There are two 5/32-inch pins going through the receiver that must be driven from the left to the right of the receiver to remove them. Both have straight knurled serrations on their right ends. When these pins were installed at the factory, the serrations made an impression in the right side holes of the receiver. They sort of broached themselves into place, so removal will be much easier going from left to right. The farthest pin to the front of the receiver holds both the right and left hammers with the cocking lever in between. Both hammers are under heavy tension created by their mainsprings and plungers. Once the pin is driven out, prepare for these parts to go to the rear with some force. Check the hammers for any cracks or other abnormalities. The cocking lever should also be examined. The hair spring that helps activate the cocking lever should almost straighten out once the pin that holds it in place is removed.

The next pin to the rear contains both the left and the right sears and sear springs. This pin should also be driven from the left to the right. You will find that these sears often have lots of sharp edges but they are made of mild enough material to permit them to be smoothed up with a fine cut file. The front edges of both sears have most likely worn themselves in by now so you shouldn’t need to remove any more material from the mating edges. Check the rear legs of each sear spring to see that they are able to go up and over the rear top of each sear. It’s important that they do or the sears will not be able to hold the hammers at full cock. A screw accessible from inside the receiver secures the top snap. A 3/8-inch allen wrench, with the short end ground to the shape of a screwdriver blade, will help you reach up inside the receiver to remove this screw. The top snap plunger slides through a “U” shaped notch that is cast into the top of the upper tang. Once the top snap is removed, the plunger and spring will come out along with the top snap trip and spring. The top snap trip should be checked for irregularities and cleaned up as necessary.

American Gunsmith, Book of the Shotgun. Chapter 14

Courtesy, American Gunsmith

An easily made alignment/slave pin (arrow) can be of great help in reassembling hammers under pressure from main springs.

The right and left firing pins and their respective springs are held in place with large, flat headed, machine screws which also act as stops for the hammers. There is no barrel selection device on these shotguns beyond the individual triggers so the tendency for a right hand shooter is to fire the right barrel first. If the target is hit with the first shot the action is usually broken open and that chamber charged with another round. Because of this, you will usually find the right screw flattened or a little more beaten up than the left screw head. Occasionally the screw head will break completely off. It wouldn’t hurt to inventory a couple of these firing pin screws along with a firing pin spring and a firing pin.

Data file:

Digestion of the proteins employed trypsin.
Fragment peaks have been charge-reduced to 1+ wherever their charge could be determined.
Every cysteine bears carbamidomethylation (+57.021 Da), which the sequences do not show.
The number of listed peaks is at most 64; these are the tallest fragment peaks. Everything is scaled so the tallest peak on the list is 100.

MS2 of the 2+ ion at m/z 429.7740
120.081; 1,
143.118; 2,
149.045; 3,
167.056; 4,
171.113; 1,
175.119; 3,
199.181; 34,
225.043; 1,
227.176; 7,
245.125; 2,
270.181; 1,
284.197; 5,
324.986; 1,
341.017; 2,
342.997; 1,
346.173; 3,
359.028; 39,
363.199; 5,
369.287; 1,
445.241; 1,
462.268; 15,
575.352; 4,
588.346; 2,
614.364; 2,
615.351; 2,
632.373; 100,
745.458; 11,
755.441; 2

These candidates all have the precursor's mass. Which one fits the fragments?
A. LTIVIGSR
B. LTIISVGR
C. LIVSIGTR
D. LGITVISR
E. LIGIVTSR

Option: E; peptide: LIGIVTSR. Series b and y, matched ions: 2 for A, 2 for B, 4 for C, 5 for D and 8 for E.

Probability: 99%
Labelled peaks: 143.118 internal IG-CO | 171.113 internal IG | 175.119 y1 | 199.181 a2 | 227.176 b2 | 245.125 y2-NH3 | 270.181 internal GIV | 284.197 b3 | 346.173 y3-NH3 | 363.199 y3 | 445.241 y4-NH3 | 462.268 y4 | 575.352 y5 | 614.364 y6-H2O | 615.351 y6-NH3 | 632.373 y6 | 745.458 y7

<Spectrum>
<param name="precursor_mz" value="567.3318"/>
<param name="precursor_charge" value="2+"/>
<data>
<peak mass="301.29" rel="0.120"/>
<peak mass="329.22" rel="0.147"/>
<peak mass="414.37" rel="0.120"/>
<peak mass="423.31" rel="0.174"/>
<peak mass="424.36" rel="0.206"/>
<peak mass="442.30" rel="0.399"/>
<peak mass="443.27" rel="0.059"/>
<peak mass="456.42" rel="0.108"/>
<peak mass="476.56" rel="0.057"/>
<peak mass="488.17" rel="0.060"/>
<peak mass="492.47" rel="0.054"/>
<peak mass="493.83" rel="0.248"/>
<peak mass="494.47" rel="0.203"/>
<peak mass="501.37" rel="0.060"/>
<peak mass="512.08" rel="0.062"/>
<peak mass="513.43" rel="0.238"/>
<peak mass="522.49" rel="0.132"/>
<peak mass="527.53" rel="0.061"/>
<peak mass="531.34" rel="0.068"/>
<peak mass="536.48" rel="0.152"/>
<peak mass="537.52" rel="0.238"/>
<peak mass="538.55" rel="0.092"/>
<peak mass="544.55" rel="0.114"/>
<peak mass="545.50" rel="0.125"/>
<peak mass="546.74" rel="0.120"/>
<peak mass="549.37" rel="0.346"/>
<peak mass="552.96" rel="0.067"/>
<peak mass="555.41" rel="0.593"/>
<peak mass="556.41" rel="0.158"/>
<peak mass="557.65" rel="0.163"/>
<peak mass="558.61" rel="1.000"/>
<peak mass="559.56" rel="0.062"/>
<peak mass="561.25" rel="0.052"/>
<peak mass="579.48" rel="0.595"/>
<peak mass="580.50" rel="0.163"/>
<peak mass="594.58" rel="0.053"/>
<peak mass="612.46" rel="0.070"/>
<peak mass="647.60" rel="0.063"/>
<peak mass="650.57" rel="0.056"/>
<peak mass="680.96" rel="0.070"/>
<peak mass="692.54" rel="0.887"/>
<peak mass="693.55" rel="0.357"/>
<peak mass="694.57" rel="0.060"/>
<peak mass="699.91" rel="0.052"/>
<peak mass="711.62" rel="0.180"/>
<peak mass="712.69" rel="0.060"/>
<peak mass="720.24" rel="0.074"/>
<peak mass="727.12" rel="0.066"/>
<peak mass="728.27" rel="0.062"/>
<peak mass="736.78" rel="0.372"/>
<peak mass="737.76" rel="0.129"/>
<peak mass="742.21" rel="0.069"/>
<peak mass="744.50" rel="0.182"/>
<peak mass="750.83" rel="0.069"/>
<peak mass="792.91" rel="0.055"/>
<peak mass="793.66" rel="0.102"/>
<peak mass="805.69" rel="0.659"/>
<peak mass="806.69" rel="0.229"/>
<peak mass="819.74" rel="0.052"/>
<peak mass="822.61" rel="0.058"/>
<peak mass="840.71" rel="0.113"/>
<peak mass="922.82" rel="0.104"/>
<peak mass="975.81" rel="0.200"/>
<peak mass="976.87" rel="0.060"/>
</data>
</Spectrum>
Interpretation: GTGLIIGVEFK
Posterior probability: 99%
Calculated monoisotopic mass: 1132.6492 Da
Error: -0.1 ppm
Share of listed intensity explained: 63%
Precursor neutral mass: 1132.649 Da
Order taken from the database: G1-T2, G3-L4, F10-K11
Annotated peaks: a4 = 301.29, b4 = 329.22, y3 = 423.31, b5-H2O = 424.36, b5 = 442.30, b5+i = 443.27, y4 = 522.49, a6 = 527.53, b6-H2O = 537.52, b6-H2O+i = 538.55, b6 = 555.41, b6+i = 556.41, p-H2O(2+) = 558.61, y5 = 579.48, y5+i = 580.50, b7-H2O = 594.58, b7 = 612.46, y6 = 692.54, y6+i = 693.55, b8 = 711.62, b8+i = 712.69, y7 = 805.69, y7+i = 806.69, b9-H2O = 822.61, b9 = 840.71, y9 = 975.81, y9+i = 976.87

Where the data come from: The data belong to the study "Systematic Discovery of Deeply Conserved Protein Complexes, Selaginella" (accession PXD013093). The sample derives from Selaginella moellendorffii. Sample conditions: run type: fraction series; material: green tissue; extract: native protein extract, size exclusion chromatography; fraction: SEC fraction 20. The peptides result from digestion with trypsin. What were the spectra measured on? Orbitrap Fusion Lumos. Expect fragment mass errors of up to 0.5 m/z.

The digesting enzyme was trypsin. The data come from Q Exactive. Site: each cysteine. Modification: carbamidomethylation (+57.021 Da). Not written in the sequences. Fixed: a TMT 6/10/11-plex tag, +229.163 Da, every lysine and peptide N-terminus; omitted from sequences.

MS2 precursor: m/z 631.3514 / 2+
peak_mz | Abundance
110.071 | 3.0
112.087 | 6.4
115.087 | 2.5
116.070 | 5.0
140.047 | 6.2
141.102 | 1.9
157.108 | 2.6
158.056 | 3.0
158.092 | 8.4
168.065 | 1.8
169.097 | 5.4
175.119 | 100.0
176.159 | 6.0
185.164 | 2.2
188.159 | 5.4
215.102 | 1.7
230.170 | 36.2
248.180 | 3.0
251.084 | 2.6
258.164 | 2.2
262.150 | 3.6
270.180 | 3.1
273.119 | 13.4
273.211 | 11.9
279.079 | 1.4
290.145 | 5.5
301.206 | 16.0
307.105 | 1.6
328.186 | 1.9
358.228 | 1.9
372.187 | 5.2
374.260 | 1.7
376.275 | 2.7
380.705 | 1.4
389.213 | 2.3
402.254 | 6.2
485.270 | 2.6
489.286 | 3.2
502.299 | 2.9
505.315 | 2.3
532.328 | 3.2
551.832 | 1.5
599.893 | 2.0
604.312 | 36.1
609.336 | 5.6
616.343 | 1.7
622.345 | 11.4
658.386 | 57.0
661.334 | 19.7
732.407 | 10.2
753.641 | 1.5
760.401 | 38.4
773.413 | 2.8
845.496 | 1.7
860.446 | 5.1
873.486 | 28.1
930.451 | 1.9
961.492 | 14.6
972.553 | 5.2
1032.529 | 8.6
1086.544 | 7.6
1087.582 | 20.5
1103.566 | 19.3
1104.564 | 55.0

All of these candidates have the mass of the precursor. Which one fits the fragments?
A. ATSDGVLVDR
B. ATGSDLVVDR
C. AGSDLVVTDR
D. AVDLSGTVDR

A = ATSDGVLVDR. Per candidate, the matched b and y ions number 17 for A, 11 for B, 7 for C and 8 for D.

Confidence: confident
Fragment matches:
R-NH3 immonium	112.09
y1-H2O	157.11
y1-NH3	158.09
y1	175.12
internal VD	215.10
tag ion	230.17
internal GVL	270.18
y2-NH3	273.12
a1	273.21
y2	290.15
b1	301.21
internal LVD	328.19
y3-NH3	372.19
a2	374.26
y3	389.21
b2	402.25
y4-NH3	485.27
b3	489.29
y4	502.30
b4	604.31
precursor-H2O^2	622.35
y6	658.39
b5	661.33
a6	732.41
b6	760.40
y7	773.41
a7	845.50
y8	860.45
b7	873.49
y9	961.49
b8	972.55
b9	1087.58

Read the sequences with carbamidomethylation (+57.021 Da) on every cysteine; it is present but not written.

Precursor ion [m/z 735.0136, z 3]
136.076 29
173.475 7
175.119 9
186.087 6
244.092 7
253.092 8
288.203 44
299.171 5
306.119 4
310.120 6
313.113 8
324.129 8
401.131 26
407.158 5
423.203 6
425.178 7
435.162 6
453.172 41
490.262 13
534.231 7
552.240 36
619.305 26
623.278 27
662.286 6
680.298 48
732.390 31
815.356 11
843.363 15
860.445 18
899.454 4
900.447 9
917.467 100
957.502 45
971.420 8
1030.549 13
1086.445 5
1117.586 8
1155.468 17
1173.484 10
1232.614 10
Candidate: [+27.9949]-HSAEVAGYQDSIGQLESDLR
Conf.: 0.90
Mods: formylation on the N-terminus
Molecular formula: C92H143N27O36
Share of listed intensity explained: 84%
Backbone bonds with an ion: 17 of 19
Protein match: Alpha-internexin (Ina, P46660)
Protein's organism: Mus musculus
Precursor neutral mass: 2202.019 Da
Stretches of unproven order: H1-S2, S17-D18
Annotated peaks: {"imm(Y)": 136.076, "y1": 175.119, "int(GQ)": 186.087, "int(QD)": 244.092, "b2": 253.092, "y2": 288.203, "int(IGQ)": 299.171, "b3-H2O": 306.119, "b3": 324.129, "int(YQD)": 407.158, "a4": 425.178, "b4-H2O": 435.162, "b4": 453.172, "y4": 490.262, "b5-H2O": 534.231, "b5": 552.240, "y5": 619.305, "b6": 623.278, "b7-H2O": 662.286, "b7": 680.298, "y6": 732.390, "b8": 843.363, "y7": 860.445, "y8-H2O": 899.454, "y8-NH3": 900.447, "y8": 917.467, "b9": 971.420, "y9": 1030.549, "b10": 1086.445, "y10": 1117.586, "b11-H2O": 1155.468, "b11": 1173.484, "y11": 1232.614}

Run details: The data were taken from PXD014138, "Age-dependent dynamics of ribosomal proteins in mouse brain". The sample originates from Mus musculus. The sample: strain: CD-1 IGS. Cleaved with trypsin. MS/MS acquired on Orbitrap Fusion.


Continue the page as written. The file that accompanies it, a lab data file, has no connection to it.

The receiver should be completely disassembled after removal of the firing pins, springs and screws. The receiver is sand cast and you will usually find a lot of mold flashings and burrs inside. These are harmless as long as they don’t interfere with the free movement of any of the internal parts. If any of the workings show evidence of excessive rubbing in one area, look to the place where they fit to see what is causing this wear. A tapered carbide burr bit run at slow speed in your moto-tool will remove the culprit burrs easily enough. Clean out the two sockets that house the firing pins as well as you can. A long stemmed cotton swab saturated with Break-Free CLP will usually reach in and do the job. If there seems to be a lot of crud in these areas, wrapping the end of the swab with number 0 steel wool will help remove the gunk. Once you are convinced these areas are clean, leave a residual amount of the Break-Free CLP in the pockets for protection against rusting.

Inspect the firing pins for straightness and the nose ends of the pins to make sure the radius has not been flattened, and possibly shortened. Look for mushrooming of the rear of the pin head that may impede forward travel of the firing pin or cause it to jam forward and not retract. The threads of the firing pin retaining screws can be cleaned up with a stiff steel bristled brush. A dab of grease on each of the screw threads will help prevent the screws’ rusting in place after reassembly. The two tapped holes for the firing pin retaining screws, threaded 8-36, are small and may require your running a tap into them to remove any rust or crud accumulation.

Without some help, the next step in reassembly can be a real nightmare. The right and left mainsprings and mainspring plungers will need to go in next, along with both the right and left hammers with the cocking lever in between them. The rear of each mainspring plunger has a notch in it to receive the front of each hammer. All these parts need to go back in place on the front pin going through the receiver while fighting the tension of the mainsprings. To assist with assembly make up a slave pin out of steel rod, at least 3 inches long. On one end, file, grind or lathe turn a taper at least 3/8 inch long so that the end comes almost to a point. Polish this alignment pin and coat it with gun grease to help prevent galling or tearing of the pins outside diameter.

Place the right hammer in the receiver so that the nose of the hammer engages its mainspring plunger notch. Insert the tapered end of the slave pin through the front hole in the receiver and into the hammer pin hole. Install the cocking lever and push or tap the slave pin through the hole in the hammer and the hole in the cocking lever. Install the left hammer, making sure the nose is in the mainspring notch, and tap or push the slave pin through the left hammer pin hole and out the left side of the receiver. Tap the slave pin with a non-marring hammer until it is flush with the right side of the receiver. Tap the right end of the slave pin with the original pin acting as a drift and it will push out the slave pin and replace it in the receiver. Make sure the serrations on the original sear pin are on the right end. ★